Conclusions
Spikelets in all species studied consist of an indeterminate rachilla, and one to many spirally to distichously arranged glumes, each subtending a flower or empty. Lateral spikelets are subtended by a bract and have a spikelet prophyll. In distichously organized spikelets, combined concaulescence of the flowers and epicaulescence (a newly defined metatopic displacement) of the glumes has caused interpretational controversy in the past. In Cariceae, the male (co)florescences are terminal spikelets. Female single-flowered spikelets are positioned proximally on the rachis. To explain both this and the secondary spikelets in some Cypereae, the existence of an ontogenetic switch determining the development of a primordium into flower, or lateral axis is postulated.
doi:10.1093/aob/mcq010
PMCID: PMC2850794  PMID: 20197291
3.  Stony Endocarp Dimension and Shape Variation in Prunus Section Prunus 
Annals of Botany  2007;100(7):1585-1597.
Background and Aims
Identification of Prunus groups at subspecies or variety level is complicated by the wide range of variation and morphological transitional states. Knowledge of the degree of variability within and between species is a sine qua non for taxonomists. Here, a detailed study of endocarp dimension and shape variation for taxa of Prunus section Prunus is presented.
Method
The sample size necessary to obtain an estimation of the population mean with a precision of 5 % was determined by iteration. Two cases were considered: (1) the population represents an individual; and (2) the population represents a species. The intra-individual and intraspecific variation of Prunus endocarps was studied by analysing the coefficients of variance for dimension and shape parameters. Morphological variation among taxa was assessed using univariate statistics. The influence of the time of sampling and the level of hydration on endocarp dimensions and shape was examined by means of pairwise t-tests. In total, 14 endocarp characters were examined for five Eurasian plum taxa.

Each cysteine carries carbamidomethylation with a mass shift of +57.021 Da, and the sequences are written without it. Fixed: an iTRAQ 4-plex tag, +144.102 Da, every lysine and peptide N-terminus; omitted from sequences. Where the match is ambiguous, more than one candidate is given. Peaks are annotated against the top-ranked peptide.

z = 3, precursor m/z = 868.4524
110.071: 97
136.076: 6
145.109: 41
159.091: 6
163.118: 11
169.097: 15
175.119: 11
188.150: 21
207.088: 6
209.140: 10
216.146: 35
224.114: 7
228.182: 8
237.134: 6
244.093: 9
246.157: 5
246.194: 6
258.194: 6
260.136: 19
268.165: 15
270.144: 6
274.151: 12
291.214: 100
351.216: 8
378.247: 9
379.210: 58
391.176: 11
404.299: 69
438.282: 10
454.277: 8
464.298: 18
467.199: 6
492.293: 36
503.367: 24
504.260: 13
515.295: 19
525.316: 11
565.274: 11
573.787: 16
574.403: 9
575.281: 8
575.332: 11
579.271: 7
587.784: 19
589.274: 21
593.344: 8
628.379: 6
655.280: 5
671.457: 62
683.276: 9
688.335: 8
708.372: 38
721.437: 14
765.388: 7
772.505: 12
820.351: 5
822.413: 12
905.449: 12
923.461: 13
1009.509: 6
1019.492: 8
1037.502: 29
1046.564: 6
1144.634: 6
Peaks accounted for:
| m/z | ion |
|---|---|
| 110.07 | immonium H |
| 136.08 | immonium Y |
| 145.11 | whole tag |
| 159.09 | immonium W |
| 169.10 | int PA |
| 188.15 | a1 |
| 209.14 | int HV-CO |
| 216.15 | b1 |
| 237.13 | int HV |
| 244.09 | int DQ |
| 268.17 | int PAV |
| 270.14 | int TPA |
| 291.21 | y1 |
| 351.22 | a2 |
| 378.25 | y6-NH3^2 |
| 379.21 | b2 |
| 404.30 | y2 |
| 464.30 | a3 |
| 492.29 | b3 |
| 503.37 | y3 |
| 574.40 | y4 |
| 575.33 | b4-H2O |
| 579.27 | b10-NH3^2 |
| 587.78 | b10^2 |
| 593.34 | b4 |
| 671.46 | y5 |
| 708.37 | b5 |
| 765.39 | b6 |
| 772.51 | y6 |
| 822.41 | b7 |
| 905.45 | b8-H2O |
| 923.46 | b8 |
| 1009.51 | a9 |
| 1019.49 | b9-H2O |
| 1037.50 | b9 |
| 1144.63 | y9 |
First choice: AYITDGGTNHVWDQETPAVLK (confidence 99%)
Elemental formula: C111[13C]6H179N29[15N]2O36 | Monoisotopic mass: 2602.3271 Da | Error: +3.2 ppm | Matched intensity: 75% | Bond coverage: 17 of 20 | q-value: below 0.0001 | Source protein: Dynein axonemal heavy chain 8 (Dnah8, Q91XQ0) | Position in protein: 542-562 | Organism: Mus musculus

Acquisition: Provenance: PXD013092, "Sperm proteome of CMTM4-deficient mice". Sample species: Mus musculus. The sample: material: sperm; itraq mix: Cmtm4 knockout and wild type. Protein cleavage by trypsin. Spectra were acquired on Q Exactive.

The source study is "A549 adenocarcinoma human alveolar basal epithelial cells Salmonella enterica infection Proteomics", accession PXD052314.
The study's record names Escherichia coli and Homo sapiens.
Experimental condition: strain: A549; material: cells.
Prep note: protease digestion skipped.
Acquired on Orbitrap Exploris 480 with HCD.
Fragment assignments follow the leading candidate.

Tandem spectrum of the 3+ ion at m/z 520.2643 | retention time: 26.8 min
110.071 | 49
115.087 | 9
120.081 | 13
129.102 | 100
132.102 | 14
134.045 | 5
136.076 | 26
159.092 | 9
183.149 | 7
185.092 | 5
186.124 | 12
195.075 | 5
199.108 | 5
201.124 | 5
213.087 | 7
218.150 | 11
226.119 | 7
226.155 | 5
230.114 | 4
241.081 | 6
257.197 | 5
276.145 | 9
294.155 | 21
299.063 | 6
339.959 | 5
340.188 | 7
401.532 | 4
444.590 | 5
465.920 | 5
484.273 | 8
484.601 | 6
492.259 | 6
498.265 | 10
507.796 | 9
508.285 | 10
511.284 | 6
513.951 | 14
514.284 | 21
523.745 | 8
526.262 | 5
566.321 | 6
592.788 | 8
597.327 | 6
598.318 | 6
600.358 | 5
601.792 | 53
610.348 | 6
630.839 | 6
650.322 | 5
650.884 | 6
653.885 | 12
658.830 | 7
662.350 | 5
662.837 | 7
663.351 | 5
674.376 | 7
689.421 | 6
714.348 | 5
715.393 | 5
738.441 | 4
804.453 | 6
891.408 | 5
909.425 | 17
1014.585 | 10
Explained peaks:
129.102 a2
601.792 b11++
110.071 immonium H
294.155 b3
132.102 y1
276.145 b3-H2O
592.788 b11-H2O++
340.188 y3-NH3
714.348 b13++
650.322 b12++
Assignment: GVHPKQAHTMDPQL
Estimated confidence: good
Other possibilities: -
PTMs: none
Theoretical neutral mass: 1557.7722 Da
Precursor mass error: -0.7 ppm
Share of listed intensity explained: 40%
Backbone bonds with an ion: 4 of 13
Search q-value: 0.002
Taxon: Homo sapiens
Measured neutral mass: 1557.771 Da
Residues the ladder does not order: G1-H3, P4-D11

Key Results
All linear measurements and index values showed a low or normal variability on the individual and species level. In contrast, the parameter ‘Vertical Asymmetry’ had high coefficients of variance for one or more of the taxa studied. Of all dimension and shape parameters studied, only ‘Triangle’ differed significantly between mature endocarps of P. insititia sampled with a time difference of 1 month. The level of hydration affected endocarp dimensions and shape significantly.
Conclusions
Index values and the parameters ‘Perimeter’, ‘Area’, ‘Triangle’, ‘Ellipse’, ‘Circular’ and ‘Rectangular’, based on sample sizes and coefficients of variance, were found to be most appropriate for further taxonomic analysis. However, use of one, single endocarp parameter is not satisfactory for discrimination between Eurasian plum taxa, mainly because of overlapping ranges. Before analysing dried endocarps, full hydration is recommended, as this restores the original dimensions and shape.
doi:10.1093/aob/mcm260
PMCID: PMC2759235  PMID: 17965026
Prunus section Prunus; Eurasian plums; stony endocarps; dimension and shape variation; index values; mathematical descriptors; morphometrics, archaeobotany

Results 1-3 (3)